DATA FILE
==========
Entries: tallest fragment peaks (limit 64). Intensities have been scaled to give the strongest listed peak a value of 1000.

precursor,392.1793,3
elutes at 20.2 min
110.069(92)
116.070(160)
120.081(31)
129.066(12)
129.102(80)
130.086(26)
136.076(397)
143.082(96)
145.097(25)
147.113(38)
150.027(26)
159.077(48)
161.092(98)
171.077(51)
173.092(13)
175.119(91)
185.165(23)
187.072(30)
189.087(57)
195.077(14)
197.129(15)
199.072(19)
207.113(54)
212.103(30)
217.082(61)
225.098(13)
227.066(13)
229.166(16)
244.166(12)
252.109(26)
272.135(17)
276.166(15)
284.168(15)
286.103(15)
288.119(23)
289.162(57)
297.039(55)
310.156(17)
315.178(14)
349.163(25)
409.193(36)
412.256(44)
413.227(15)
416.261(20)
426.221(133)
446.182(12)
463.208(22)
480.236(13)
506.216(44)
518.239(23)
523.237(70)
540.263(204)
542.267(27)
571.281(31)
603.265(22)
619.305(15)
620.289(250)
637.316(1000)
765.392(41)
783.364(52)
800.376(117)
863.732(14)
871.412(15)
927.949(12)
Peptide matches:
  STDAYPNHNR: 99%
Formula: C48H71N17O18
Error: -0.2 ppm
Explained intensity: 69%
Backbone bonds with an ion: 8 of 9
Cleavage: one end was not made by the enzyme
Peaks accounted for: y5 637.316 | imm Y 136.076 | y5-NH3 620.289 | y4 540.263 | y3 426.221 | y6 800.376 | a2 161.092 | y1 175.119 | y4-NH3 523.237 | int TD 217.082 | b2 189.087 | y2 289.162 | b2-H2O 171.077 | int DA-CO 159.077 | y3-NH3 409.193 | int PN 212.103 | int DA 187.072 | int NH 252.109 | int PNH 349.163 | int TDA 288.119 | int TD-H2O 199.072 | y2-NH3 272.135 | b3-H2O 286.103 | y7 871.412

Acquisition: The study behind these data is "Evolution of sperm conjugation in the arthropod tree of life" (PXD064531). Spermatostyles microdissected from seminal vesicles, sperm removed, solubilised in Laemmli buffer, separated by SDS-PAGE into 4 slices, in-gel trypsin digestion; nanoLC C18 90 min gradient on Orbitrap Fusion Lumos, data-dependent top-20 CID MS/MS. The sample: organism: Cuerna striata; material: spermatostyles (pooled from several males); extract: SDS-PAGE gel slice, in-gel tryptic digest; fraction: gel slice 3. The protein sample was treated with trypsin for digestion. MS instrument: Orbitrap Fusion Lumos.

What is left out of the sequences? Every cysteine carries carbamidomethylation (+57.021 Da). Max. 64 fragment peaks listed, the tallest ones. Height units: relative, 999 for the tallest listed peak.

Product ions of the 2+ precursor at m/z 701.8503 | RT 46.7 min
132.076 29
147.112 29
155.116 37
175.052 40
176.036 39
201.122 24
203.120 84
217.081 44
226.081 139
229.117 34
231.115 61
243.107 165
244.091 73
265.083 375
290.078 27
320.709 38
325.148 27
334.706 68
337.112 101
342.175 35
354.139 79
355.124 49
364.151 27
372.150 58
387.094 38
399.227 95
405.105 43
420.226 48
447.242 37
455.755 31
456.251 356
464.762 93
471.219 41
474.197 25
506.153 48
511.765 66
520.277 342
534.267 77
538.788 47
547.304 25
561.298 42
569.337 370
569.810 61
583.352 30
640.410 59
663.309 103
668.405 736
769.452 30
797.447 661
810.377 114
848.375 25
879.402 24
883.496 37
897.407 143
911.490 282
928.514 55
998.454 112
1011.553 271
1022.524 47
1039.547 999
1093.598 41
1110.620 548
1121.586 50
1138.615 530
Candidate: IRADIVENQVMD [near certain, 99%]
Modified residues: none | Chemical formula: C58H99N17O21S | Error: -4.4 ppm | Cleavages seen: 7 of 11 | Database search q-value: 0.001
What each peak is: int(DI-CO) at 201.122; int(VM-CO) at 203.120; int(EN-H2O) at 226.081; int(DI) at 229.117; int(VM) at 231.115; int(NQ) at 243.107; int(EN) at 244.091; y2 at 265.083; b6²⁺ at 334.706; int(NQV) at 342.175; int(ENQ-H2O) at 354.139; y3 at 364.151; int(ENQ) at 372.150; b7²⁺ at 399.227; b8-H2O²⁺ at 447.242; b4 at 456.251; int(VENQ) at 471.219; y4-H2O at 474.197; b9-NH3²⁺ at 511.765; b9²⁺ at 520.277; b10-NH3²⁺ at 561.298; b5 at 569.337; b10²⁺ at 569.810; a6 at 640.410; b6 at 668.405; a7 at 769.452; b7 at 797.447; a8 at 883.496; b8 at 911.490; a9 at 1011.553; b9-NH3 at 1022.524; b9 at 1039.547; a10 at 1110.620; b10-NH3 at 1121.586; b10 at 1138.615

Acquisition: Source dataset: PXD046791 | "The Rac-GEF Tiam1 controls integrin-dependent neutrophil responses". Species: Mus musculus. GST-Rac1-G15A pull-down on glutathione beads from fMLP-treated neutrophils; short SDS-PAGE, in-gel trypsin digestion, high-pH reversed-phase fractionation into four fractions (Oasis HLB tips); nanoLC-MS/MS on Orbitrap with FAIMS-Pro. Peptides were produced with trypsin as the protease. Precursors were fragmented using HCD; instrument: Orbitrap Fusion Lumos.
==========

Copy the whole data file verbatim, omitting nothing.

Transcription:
Entries: tallest fragment peaks (limit 64). Intensities have been scaled to give the strongest listed peak a value of 1000.

precursor,392.1793,3
elutes at 20.2 min
110.069(92)
116.070(160)
120.081(31)
129.066(12)
129.102(80)
130.086(26)
136.076(397)
143.082(96)
145.097(25)
147.113(38)
150.027(26)
159.077(48)
161.092(98)
171.077(51)
173.092(13)
175.119(91)
185.165(23)
187.072(30)
189.087(57)
195.077(14)
197.129(15)
199.072(19)
207.113(54)
212.103(30)
217.082(61)
225.098(13)
227.066(13)
229.166(16)
244.166(12)
252.109(26)
272.135(17)
276.166(15)
284.168(15)
286.103(15)
288.119(23)
289.162(57)
297.039(55)
310.156(17)
315.178(14)
349.163(25)
409.193(36)
412.256(44)
413.227(15)
416.261(20)
426.221(133)
446.182(12)
463.208(22)
480.236(13)
506.216(44)
518.239(23)
523.237(70)
540.263(204)
542.267(27)
571.281(31)
603.265(22)
619.305(15)
620.289(250)
637.316(1000)
765.392(41)
783.364(52)
800.376(117)
863.732(14)
871.412(15)
927.949(12)
Peptide matches:
  STDAYPNHNR: 99%
Formula: C48H71N17O18
Error: -0.2 ppm
Explained intensity: 69%
Backbone bonds with an ion: 8 of 9
Cleavage: one end was not made by the enzyme
Peaks accounted for: y5 637.316 | imm Y 136.076 | y5-NH3 620.289 | y4 540.263 | y3 426.221 | y6 800.376 | a2 161.092 | y1 175.119 | y4-NH3 523.237 | int TD 217.082 | b2 189.087 | y2 289.162 | b2-H2O 171.077 | int DA-CO 159.077 | y3-NH3 409.193 | int PN 212.103 | int DA 187.072 | int NH 252.109 | int PNH 349.163 | int TDA 288.119 | int TD-H2O 199.072 | y2-NH3 272.135 | b3-H2O 286.103 | y7 871.412

Acquisition: The study behind these data is "Evolution of sperm conjugation in the arthropod tree of life" (PXD064531). Spermatostyles microdissected from seminal vesicles, sperm removed, solubilised in Laemmli buffer, separated by SDS-PAGE into 4 slices, in-gel trypsin digestion; nanoLC C18 90 min gradient on Orbitrap Fusion Lumos, data-dependent top-20 CID MS/MS. The sample: organism: Cuerna striata; material: spermatostyles (pooled from several males); extract: SDS-PAGE gel slice, in-gel tryptic digest; fraction: gel slice 3. The protein sample was treated with trypsin for digestion. MS instrument: Orbitrap Fusion Lumos.

What is left out of the sequences? Every cysteine carries carbamidomethylation (+57.021 Da). Max. 64 fragment peaks listed, the tallest ones. Height units: relative, 999 for the tallest listed peak.

Product ions of the 2+ precursor at m/z 701.8503 | RT 46.7 min
132.076 29
147.112 29
155.116 37
175.052 40
176.036 39
201.122 24
203.120 84
217.081 44
226.081 139
229.117 34
231.115 61
243.107 165
244.091 73
265.083 375
290.078 27
320.709 38
325.148 27
334.706 68
337.112 101
342.175 35
354.139 79
355.124 49
364.151 27
372.150 58
387.094 38
399.227 95
405.105 43
420.226 48
447.242 37
455.755 31
456.251 356
464.762 93
471.219 41
474.197 25
506.153 48
511.765 66
520.277 342
534.267 77
538.788 47
547.304 25
561.298 42
569.337 370
569.810 61
583.352 30
640.410 59
663.309 103
668.405 736
769.452 30
797.447 661
810.377 114
848.375 25
879.402 24
883.496 37
897.407 143
911.490 282
928.514 55
998.454 112
1011.553 271
1022.524 47
1039.547 999
1093.598 41
1110.620 548
1121.586 50
1138.615 530
Candidate: IRADIVENQVMD [near certain, 99%]
Modified residues: none | Chemical formula: C58H99N17O21S | Error: -4.4 ppm | Cleavages seen: 7 of 11 | Database search q-value: 0.001
What each peak is: int(DI-CO) at 201.122; int(VM-CO) at 203.120; int(EN-H2O) at 226.081; int(DI) at 229.117; int(VM) at 231.115; int(NQ) at 243.107; int(EN) at 244.091; y2 at 265.083; b6²⁺ at 334.706; int(NQV) at 342.175; int(ENQ-H2O) at 354.139; y3 at 364.151; int(ENQ) at 372.150; b7²⁺ at 399.227; b8-H2O²⁺ at 447.242; b4 at 456.251; int(VENQ) at 471.219; y4-H2O at 474.197; b9-NH3²⁺ at 511.765; b9²⁺ at 520.277; b10-NH3²⁺ at 561.298; b5 at 569.337; b10²⁺ at 569.810; a6 at 640.410; b6 at 668.405; a7 at 769.452; b7 at 797.447; a8 at 883.496; b8 at 911.490; a9 at 1011.553; b9-NH3 at 1022.524; b9 at 1039.547; a10 at 1110.620; b10-NH3 at 1121.586; b10 at 1138.615

Acquisition: Source dataset: PXD046791 | "The Rac-GEF Tiam1 controls integrin-dependent neutrophil responses". Species: Mus musculus. GST-Rac1-G15A pull-down on glutathione beads from fMLP-treated neutrophils; short SDS-PAGE, in-gel trypsin digestion, high-pH reversed-phase fractionation into four fractions (Oasis HLB tips); nanoLC-MS/MS on Orbitrap with FAIMS-Pro. Peptides were produced with trypsin as the protease. Precursors were fragmented using HCD; instrument: Orbitrap Fusion Lumos.